Economy

Not much to be happy about a poorly-run country

BATANAI MATSIKA

In a conversation about immigration sometime back in 2018, President Donald Trump sparked “world-wide rage” when he referred to
Haiti, El Salvador, and an assortment of African nations as “sh@#hole countries” during a closed-door meeting with congressional leaders.


Trump also reportedly complained that Nigerian immigrants would never “go back to their huts” and that Haitians had AIDS in what has been regarded as racially discriminatory against nonwhite and non-European
immigrants.


In another conversation about Africa, President Donald Trump cited that is was “very difficult for ordinary people to live in certain African
countries”. While we do not support the idea that certain countries are sh@#hole, we are inclined to agree with Trump that it is very difficult to live in certain countries. A report that vividly explains this point is
the World Happiness Report.


The World Happiness Report ranks countries around the world by their
subjective well-being and looks into how the social, urban
and natural environments combine to affect happiness.


The 2020 World Happiness Report uses six key variables to come up with national annual average scores over the period from 2005 to 2019.


These variables are GDP per capita, social support, healthy life expectancy, freedom, generosity, and absence of corruption. Unsurprisingly,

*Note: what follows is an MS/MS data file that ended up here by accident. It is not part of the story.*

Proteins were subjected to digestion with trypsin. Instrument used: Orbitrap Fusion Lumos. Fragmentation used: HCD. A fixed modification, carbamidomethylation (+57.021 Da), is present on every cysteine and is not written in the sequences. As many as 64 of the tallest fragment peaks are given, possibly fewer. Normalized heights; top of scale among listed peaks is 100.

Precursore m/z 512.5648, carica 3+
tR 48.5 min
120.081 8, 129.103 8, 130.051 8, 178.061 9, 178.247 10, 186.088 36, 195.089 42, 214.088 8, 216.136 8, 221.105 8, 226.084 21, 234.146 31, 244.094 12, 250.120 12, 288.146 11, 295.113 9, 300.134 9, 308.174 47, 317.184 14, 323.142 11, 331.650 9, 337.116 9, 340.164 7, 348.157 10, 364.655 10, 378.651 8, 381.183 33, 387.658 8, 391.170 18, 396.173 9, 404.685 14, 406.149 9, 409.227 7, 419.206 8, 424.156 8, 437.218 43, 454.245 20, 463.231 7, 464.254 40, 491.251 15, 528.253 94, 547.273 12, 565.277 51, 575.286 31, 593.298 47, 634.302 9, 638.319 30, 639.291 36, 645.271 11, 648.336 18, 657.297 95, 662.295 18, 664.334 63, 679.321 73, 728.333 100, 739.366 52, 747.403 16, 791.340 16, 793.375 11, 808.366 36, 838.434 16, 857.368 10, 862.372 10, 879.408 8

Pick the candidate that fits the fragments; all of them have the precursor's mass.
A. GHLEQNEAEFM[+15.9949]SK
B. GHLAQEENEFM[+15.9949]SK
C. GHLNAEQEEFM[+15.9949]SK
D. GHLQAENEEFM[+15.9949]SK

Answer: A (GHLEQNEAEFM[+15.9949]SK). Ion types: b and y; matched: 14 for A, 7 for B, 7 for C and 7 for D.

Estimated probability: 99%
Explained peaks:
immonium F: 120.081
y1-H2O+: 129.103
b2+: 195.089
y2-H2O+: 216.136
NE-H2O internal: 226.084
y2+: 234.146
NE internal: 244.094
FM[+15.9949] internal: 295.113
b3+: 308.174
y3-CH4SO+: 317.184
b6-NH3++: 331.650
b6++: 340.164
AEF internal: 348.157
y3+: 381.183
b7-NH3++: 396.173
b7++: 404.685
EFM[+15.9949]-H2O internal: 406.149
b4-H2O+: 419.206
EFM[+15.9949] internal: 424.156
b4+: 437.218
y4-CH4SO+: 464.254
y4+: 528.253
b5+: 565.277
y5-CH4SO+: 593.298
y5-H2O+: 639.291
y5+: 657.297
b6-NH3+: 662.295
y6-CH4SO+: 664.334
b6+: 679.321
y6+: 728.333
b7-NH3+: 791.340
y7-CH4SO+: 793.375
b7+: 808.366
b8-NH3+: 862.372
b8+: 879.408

poor and more violent countries in Sub-Saharan Africa (SSA)
are the most miserable – there is little to celebrate in regions where GDP per capita is low and corruption in rampant.


Zimbabwe is ranked number 151 out of 153 with a score of 3.299. Finland is number 1 and has a score of 7.809.


Interestingly – in the same immigration conversationPresident Donald Trump advocated that it made sense to have more people coming
to America from places like Norway. Now, the five Nordic countries – Finland, Denmark, Norway, Sweden and Iceland – have all been in the top ten of the Happiness Index.

Nordic countries have occupied the top three spots in 2017, 2018 and 2019. Explanations include factors related to the quality of institutions
(reliable and extensive welfare benefits), low corruption and a well-functioning democracy.


Furthermore, Nordic citizens experience a high sense of autonomy and freedom, as well as high levels of social trust towards each other. All these
factors play an important role in determining life satisfaction.


As Investment Bankers, one area that we have observed as affecting happiness or life satisfaction has to do with incomes.

Not necessarily the capability to earn or generate an income but also the ability to preserve its value. In a country where inflation hovers around
1,000%, and the exchange rate deteriorates every day, what
do locals have to be happy about?

We have consistently insisted investors to park ZWL balances in well managed, cash generative and export-oriented
businesses on the Zimbabwe Stock Exchanges (ZSE). More recently, the bulls have been raging on the ZSE following news on the ZWL$18bn
stimulus package and rumours of money printing.


However, one should always be concerned when the stock of
Covid-19 hit tourism groups (with empty hotel rooms) like African Sun start booking 20% gains on a daily basis.


Our advice is simple; Stick to Fundamentals! Buy into Ariston, Padenga Holdings, Simbisa Brands, Innscor Africa, OK Zimbabwe, Econet
Wireless, Cassava, SeedCo and SeedCo International!


Batanai Matsika is the Head of Research – Morgan & Co and can be contacted on +263 78 358 4745 or email: batanai@morganzim.com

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